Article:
• Barnstable County Health Department and Burlington Board of Health: The Burlington Board of Health and Barnstable County Health Department have instituted innovated approaches to deal with mercury reduction. Todd Dresser, Lianne Abramo and Brian Lockhard of the Burlington Board of Health launched a Universal Waste Recycling Initiative aimed at reducing the amount of mercury and heavy metals in the waste stream. Since 1998, through this initiative, they have collected 230,000 linear feet of flourescent lighting, 12,000 pounds of electronic ballast, 2,300 pounds of batteries, 10,400 pounds of computer/electronic equipment, 180 oral and cooking thermometers, as well as thermostats, blood pressure cuffs, and 2 pounds of elemental mercury.
      Marina Brock and Todd Dresser have trained municipal officials in complex health, safety and environmental issues - including a mercury recovery program. They have trained fire departments, schools, police and public works employees. After getting many inquiries on their programs from government agencies, Brock and Dresser developed training seminars and guidance documents. More than 400 Massachusetts officials attended their seminars last year. Their programs have also led to the recovery of more than 250,000 linear feet of fluorescent lighting and the removal of more than 70 tons of chemical waste from schools. Most importantly, their programs are models for other communities.
    • Massachusetts Department of Environmental Protection, Western Regional Office: For three years, the Springfield-based regional office of DEP has successfully juggled its role as lead agency responsible for an unprecedented residential sampling and PCB cleanup program in Pittsfield with its role in intensive cleanup negotiations between General Electric and numerous government agencies. The DEP team has overseen the sampling of more than 230 residential properties, cleanup of more than 100 properties and identification of an additional 30 homes slated for cleanup this year. This office effectively collaborated with EPA and 20 other government agencies in negotiating a settlement with GE that paves the way for the cleanup of the Housatonic River and Pittsfield.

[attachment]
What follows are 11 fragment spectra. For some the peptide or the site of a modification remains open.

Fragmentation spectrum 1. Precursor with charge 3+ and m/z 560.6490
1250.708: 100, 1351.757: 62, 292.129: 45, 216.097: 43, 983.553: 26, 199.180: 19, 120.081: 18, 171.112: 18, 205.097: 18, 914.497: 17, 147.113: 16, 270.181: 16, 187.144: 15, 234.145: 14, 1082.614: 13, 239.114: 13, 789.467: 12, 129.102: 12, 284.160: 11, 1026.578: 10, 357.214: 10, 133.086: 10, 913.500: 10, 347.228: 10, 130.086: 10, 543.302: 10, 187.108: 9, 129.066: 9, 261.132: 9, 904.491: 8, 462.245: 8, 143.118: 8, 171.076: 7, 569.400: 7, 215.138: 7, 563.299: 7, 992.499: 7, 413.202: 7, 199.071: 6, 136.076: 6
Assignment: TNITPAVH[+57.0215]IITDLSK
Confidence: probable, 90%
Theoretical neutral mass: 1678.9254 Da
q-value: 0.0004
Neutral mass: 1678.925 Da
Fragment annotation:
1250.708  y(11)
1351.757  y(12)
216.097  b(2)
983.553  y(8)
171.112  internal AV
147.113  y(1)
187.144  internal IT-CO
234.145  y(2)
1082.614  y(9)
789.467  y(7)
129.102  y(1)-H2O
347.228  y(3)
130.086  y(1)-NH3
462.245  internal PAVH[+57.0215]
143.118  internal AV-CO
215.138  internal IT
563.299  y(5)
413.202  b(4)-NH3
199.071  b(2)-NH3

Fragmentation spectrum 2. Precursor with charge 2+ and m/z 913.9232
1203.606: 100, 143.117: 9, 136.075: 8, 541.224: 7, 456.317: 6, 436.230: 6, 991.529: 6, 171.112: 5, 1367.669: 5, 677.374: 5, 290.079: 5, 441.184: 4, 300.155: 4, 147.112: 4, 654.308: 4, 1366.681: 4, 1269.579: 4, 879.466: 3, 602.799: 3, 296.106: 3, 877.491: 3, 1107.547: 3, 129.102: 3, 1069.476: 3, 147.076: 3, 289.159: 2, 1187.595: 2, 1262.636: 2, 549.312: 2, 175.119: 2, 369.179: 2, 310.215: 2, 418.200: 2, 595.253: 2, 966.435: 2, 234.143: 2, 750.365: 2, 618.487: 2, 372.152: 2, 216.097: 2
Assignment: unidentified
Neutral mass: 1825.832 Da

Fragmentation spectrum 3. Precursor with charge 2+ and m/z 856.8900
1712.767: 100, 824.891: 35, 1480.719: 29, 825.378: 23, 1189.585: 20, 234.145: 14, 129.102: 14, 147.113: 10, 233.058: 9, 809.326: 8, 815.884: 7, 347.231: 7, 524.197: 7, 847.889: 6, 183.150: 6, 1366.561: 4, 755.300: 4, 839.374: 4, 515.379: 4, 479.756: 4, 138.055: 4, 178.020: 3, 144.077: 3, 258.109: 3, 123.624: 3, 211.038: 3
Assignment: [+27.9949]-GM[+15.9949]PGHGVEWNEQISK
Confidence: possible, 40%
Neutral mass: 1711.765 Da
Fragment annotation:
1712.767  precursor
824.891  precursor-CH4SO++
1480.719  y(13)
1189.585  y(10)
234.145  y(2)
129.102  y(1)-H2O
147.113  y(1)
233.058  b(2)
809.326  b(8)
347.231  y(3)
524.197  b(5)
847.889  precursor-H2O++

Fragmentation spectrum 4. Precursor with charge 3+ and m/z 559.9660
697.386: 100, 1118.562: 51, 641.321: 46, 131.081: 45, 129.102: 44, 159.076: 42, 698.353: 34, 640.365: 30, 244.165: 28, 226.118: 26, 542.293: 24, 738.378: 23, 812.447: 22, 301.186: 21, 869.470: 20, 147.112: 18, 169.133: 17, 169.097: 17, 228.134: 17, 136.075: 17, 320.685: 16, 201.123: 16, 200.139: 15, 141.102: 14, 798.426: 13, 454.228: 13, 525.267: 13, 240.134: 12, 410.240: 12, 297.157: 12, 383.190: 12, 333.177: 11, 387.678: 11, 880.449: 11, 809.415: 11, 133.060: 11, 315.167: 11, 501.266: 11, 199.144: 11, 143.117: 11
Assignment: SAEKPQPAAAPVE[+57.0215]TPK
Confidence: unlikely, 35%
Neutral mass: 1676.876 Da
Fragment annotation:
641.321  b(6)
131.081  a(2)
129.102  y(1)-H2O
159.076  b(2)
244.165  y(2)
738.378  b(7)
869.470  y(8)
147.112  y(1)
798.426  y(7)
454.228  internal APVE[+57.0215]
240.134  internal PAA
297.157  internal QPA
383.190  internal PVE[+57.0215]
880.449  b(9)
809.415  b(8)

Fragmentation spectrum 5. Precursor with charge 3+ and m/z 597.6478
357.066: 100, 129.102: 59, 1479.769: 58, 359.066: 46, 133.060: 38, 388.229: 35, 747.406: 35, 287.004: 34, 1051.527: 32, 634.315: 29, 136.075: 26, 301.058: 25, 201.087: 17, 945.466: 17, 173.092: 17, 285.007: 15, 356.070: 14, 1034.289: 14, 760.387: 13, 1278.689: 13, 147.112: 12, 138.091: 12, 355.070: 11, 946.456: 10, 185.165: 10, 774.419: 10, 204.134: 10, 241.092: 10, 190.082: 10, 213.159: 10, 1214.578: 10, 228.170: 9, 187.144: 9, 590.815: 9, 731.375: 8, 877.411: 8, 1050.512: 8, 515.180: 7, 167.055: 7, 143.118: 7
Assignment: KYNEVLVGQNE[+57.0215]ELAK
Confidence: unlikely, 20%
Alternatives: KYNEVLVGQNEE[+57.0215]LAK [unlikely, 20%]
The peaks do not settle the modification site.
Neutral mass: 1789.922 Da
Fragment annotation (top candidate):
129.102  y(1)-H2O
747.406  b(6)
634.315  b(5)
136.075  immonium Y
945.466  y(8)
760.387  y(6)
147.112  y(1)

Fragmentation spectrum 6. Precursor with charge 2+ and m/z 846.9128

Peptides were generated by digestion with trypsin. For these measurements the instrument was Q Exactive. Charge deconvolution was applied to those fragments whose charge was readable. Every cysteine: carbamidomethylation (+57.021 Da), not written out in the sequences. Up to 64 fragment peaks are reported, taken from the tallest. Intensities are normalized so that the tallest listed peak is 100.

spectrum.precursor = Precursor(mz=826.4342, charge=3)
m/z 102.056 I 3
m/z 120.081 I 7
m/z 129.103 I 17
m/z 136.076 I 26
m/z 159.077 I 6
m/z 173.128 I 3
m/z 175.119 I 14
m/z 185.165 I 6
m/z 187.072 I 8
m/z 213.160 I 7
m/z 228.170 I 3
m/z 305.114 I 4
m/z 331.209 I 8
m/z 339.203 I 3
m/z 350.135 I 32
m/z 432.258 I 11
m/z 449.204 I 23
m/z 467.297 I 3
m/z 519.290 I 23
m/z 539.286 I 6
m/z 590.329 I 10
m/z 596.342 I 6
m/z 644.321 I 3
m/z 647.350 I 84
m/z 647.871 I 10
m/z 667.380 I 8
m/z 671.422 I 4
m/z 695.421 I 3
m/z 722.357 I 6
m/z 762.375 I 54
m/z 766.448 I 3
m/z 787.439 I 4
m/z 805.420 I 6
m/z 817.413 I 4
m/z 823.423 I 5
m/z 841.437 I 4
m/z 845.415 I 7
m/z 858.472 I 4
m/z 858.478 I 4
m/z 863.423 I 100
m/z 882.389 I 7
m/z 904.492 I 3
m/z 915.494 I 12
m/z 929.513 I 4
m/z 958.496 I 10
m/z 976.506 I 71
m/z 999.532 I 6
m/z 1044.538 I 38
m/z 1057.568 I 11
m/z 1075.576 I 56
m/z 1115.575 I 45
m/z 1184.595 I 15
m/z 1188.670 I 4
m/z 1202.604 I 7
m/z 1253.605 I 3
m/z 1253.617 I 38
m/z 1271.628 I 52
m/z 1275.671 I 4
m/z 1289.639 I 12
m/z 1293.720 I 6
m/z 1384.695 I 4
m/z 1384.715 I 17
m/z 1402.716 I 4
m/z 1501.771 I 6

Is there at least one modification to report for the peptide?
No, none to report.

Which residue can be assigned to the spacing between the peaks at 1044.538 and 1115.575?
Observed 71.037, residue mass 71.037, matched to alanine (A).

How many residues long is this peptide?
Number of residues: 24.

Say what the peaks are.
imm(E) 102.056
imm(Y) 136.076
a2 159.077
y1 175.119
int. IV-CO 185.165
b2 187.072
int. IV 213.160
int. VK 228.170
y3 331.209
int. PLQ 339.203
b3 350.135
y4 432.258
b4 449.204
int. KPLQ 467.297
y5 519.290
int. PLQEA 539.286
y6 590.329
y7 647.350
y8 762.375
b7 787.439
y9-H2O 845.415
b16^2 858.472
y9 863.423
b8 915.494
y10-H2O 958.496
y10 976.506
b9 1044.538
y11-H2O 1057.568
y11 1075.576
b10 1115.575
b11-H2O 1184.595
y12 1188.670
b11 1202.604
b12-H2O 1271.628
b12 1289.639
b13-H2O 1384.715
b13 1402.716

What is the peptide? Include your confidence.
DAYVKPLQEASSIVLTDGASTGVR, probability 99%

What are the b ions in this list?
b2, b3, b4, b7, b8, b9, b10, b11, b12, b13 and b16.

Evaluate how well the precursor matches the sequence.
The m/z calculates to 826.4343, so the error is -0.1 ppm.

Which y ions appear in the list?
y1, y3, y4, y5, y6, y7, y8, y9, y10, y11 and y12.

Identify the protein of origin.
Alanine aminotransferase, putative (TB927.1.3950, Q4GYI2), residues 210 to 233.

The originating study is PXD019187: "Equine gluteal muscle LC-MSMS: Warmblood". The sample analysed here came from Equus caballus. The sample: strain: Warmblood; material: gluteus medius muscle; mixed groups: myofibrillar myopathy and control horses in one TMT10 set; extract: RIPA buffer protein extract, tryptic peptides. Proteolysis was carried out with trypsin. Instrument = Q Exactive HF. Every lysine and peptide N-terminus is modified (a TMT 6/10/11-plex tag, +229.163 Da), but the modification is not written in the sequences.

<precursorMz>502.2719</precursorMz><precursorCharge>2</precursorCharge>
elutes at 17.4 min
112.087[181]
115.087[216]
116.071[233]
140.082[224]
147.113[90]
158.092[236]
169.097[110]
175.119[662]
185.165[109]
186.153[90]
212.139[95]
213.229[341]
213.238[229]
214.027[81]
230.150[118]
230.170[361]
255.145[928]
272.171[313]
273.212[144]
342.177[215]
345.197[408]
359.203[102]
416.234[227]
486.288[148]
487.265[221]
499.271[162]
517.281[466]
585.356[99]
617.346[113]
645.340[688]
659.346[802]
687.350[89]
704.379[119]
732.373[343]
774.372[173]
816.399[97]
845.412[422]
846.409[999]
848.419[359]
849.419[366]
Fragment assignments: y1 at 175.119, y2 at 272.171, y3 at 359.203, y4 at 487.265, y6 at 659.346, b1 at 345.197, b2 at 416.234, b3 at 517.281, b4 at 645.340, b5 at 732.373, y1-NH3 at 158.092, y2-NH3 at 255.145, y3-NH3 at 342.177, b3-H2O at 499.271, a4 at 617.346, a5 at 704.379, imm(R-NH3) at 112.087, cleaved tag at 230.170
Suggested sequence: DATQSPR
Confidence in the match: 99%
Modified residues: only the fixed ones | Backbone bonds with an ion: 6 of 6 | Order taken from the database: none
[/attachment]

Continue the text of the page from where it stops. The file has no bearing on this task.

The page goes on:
• NEWMOA's Technology Review Committee: The Technology Review Committee of the Northeast Waste Management Officials' Association last year succeeded in getting New England states to cooperate in promoting use of innovative technologies for site assessments and cleanups. To better coordinate reviews of these technologies, the committee developed a system for issuing advisory opinions describing the uses and limitations of specific technologies. The advisory opinions serve a dual purpose: to help state environmental agencies in their understanding of new innovative technologies; and to expedite reviews of those technologies so they can get into the marketplace more easily. The committee includes: William Cass, Jennifer Griffith, Christine Lacas, Mark Hyland, Dorothy Allen, Robert Minicucci, James Harrington, Laurie Grandchamp, Paul Kulpa and Richard Spiese.
    • Town of Wakefield: The town of Wakefield used its power of eminent domain to buy an environmentally significant one-acre parcel at the headwaters of the Saugus River watershed for $1.06 million. Town residents voted to buy the property bordering Lake Quannapowitt last summer, after more than a decade of discussion about obtaining the land for town use. Plans are underway to convert the site into a passive park that will connect to an existing town park and swimming area on the lake.